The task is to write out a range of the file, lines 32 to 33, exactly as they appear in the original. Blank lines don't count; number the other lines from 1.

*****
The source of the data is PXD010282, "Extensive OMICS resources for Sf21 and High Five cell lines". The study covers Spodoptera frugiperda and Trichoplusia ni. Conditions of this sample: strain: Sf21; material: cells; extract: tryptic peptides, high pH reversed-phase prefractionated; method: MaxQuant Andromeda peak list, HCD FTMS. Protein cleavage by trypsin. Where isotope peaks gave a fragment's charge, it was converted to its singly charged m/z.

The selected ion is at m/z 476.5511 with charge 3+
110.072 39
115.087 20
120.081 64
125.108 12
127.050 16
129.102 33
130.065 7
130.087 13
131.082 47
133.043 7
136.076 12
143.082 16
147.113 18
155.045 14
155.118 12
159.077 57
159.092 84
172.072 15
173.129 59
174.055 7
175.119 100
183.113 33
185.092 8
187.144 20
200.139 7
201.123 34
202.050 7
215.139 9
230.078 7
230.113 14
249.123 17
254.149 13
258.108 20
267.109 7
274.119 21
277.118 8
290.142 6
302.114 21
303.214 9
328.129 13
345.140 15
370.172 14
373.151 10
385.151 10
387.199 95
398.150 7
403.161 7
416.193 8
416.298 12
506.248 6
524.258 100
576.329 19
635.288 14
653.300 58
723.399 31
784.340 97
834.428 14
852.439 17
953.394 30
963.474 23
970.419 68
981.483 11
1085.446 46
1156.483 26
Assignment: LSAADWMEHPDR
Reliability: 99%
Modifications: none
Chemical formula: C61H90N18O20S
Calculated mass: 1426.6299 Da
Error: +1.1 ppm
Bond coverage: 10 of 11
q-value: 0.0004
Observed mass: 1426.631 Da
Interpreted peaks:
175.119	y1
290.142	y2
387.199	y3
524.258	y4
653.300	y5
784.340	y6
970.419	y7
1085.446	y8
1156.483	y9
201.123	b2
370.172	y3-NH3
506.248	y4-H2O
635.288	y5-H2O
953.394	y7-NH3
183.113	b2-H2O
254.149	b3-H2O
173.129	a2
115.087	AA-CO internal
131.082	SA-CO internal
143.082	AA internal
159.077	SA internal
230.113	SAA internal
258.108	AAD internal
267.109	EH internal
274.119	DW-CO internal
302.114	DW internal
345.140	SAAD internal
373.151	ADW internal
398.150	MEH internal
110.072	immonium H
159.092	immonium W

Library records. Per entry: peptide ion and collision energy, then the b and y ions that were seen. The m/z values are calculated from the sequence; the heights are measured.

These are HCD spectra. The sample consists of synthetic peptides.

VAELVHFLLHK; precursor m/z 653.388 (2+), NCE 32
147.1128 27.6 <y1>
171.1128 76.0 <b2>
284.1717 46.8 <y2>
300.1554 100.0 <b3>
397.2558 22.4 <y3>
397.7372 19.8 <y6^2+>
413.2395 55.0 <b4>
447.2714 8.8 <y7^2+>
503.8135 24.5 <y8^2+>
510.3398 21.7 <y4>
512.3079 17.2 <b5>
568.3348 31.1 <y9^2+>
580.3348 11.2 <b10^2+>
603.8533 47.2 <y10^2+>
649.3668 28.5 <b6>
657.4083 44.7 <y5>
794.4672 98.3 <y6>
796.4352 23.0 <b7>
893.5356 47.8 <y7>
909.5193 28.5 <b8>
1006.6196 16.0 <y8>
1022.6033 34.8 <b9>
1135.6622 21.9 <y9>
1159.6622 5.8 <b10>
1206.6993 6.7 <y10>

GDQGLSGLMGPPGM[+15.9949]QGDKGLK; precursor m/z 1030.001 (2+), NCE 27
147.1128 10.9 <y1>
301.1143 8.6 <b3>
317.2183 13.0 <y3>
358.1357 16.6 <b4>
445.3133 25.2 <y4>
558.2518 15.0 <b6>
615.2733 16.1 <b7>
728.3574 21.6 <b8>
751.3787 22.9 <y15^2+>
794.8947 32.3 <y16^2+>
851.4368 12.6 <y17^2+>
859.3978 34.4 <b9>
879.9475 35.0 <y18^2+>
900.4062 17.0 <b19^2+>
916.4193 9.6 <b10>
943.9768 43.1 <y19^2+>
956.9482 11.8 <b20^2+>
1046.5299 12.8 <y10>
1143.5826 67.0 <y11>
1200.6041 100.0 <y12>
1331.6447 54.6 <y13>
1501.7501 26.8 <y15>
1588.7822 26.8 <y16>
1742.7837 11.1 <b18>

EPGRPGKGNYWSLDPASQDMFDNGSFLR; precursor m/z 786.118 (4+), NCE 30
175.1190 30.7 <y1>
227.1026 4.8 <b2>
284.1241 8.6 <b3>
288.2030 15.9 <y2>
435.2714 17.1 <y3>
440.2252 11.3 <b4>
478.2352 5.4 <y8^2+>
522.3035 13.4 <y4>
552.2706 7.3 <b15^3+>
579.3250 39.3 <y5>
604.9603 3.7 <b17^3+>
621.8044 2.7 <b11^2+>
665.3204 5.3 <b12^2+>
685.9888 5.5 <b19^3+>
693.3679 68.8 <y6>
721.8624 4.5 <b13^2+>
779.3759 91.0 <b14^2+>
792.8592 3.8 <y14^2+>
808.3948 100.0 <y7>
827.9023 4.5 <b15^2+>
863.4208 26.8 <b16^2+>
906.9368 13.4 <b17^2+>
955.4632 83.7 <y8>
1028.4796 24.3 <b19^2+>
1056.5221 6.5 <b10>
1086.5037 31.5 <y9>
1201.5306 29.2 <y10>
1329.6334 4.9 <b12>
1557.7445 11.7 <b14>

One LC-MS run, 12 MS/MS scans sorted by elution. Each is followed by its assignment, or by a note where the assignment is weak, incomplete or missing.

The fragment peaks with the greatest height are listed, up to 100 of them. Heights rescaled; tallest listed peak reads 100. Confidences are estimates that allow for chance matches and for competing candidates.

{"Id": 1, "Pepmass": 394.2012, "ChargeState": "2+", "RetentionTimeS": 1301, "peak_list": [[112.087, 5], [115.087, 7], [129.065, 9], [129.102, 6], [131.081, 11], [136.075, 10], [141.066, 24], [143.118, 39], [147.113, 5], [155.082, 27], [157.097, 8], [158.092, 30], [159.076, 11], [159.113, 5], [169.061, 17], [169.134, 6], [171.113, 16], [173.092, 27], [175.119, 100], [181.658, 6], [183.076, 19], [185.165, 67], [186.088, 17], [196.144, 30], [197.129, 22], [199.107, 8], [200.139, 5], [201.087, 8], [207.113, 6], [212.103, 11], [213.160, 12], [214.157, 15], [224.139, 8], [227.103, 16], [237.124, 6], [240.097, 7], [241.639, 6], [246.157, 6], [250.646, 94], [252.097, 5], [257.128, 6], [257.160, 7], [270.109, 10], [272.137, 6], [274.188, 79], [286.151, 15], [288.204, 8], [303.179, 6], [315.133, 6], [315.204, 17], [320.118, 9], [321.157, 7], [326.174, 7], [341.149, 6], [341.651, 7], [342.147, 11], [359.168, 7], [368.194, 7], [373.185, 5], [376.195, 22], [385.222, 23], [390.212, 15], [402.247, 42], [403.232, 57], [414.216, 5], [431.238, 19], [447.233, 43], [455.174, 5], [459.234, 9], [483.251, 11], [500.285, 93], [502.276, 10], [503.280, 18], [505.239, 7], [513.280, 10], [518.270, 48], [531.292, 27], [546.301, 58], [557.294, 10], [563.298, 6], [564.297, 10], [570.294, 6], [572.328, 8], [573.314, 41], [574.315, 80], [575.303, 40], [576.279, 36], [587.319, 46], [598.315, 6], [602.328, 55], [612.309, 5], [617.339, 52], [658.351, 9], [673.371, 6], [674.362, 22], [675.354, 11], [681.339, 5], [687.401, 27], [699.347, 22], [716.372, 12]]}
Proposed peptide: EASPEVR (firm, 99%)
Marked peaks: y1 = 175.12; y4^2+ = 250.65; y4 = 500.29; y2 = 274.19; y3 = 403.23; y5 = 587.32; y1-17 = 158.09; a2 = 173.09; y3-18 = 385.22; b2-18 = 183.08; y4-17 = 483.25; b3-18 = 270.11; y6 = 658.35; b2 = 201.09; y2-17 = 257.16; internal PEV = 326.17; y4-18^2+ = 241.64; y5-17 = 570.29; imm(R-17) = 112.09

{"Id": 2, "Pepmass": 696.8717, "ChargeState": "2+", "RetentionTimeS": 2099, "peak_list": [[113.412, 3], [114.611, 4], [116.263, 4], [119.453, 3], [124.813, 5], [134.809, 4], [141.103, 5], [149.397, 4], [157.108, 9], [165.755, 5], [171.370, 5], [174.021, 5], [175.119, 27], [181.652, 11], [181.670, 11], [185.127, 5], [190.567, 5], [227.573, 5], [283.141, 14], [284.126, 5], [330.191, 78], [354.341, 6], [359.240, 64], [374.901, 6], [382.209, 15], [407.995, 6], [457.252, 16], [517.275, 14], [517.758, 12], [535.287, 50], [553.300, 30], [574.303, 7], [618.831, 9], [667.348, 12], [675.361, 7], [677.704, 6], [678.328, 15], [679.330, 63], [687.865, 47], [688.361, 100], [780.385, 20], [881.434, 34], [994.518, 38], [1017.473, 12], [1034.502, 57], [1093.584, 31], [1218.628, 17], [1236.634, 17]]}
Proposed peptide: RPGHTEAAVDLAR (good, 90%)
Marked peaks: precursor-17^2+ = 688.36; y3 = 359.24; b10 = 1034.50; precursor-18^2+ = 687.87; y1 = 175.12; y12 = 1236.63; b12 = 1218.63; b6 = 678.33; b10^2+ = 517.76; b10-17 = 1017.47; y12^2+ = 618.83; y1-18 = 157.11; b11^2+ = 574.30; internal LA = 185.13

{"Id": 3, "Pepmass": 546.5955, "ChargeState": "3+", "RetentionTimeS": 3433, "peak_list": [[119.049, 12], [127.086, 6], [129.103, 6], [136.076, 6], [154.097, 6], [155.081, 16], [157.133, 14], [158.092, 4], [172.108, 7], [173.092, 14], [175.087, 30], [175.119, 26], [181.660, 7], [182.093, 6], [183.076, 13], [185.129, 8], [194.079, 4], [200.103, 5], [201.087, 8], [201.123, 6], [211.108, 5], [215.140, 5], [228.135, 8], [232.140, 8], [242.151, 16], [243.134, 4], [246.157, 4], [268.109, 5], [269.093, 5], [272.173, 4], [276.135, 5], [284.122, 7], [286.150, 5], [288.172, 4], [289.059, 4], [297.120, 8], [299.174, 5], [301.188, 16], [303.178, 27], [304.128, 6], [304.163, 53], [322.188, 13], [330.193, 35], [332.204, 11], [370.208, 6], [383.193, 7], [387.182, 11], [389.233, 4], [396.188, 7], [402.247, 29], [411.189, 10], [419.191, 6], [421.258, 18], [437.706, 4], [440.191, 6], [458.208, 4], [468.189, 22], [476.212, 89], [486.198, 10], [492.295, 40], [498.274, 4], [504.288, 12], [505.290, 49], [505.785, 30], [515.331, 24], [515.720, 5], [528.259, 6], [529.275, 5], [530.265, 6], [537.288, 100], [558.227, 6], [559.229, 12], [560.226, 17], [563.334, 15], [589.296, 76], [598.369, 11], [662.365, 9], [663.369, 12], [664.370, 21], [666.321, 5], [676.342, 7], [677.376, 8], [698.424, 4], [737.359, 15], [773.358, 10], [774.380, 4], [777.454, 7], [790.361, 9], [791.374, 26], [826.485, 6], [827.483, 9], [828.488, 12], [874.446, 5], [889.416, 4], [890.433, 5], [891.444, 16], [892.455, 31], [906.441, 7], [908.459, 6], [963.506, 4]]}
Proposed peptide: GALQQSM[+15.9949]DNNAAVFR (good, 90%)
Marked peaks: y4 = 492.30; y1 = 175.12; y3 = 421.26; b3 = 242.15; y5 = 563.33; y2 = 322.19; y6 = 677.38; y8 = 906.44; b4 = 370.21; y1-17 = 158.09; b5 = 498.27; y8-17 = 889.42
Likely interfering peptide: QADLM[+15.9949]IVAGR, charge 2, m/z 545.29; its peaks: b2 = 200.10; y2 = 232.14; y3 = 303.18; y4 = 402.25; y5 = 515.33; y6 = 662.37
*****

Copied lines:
230.113 14
249.123 17